Watching the sunset glow over Archer City fills me with a serene sense of eudaimonia. Since I left the swirling metroplex behind yesterday, I have been unconscious of time, and am surprised that this afternoon has already evaporated. I spent it in the hotel lobby, sketching the facade of one of my favorite antique establishments, and visiting with Sarah, who organizes art activities for this city and surrounding area, works as a journalist for the local newspaper, manages this hotel, and seems to have interests in many other areas as well. I thought I was busy–I wonder how she manages to wear so many hats!

Laying out the composition for this antique store was difficult for me, and I’m going to have to take it back to my studio for some further adjustments. I think it has real potential, and if this piece doesn’t work out, I’ve taken good reference photos and would love to give it another shot, perhaps larger than this 8 x 10″ attempt.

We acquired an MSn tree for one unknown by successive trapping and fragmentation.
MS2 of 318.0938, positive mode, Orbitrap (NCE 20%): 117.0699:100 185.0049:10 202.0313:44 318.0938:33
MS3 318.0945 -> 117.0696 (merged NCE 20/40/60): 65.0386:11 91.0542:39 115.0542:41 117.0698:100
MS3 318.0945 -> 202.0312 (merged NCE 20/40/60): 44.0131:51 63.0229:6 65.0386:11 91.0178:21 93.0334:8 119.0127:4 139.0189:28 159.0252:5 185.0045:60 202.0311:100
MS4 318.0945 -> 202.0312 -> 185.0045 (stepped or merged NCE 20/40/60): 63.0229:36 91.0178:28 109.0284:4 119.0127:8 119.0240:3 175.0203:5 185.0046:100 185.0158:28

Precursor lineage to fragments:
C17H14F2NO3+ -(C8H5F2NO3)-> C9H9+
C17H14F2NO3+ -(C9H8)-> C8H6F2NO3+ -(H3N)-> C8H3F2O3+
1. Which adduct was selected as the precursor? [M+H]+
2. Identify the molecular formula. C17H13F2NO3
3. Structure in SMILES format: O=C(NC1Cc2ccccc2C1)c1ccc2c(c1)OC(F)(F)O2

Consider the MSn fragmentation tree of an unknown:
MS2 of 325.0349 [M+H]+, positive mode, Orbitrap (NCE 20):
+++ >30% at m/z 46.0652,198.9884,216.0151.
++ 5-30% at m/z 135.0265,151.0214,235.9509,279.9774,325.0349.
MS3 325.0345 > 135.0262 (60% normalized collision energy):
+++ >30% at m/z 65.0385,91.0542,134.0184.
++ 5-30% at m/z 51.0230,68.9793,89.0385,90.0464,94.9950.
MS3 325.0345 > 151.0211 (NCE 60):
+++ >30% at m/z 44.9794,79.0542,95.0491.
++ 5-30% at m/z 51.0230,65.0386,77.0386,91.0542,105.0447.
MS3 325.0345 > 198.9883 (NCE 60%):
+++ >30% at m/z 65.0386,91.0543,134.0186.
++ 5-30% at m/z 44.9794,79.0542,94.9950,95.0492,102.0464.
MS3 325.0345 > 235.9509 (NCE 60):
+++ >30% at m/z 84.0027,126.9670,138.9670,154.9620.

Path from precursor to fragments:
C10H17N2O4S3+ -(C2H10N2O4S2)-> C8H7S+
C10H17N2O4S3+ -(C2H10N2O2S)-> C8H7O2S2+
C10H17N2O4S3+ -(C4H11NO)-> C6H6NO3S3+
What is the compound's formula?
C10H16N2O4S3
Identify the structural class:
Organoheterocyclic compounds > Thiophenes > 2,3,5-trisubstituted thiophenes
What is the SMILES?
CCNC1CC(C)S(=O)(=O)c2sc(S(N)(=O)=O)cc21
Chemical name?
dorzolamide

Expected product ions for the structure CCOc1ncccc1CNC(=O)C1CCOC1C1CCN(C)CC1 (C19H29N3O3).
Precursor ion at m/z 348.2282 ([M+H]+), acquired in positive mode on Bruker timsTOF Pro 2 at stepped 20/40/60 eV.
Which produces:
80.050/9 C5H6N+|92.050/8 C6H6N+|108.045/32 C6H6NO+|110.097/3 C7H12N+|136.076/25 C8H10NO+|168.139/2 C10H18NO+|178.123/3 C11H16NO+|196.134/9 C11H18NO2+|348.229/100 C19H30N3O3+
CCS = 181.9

It is serendipitous that I began reading Kerouac’s Visions of Cody right before I journeyed to Archer City. The author’s graphic descriptions of New York City in his day match up perfectly with what I see around the remains of this town. I have always been intrigued with decaying buildings, debris-strewn streets and the wide-open spaces surrounding small Texas towns. Every time I cross any of the streets downtown (which are actually highways 25 and 79) I see The Last Picture Show being replayed, but now I am in the movie. it is enchanting, to say the very least. Right now, as I type this, I hear the occasional pickup truck passing below, and looking out the windows of this corner room  on the third story, I swoon at the deep orange glow that has rested on the horizon for more than thirty minutes now, past the sun’s disappearance. The flashing red lights of the intersection are more intense now, and flooding my room with light, as I have yet to turn on any lights inside. I hurt for anyone who feels loneliness when put in this kind of atmosphere–to me this is sublime solitude, a soothing balm.

Thanks for reading.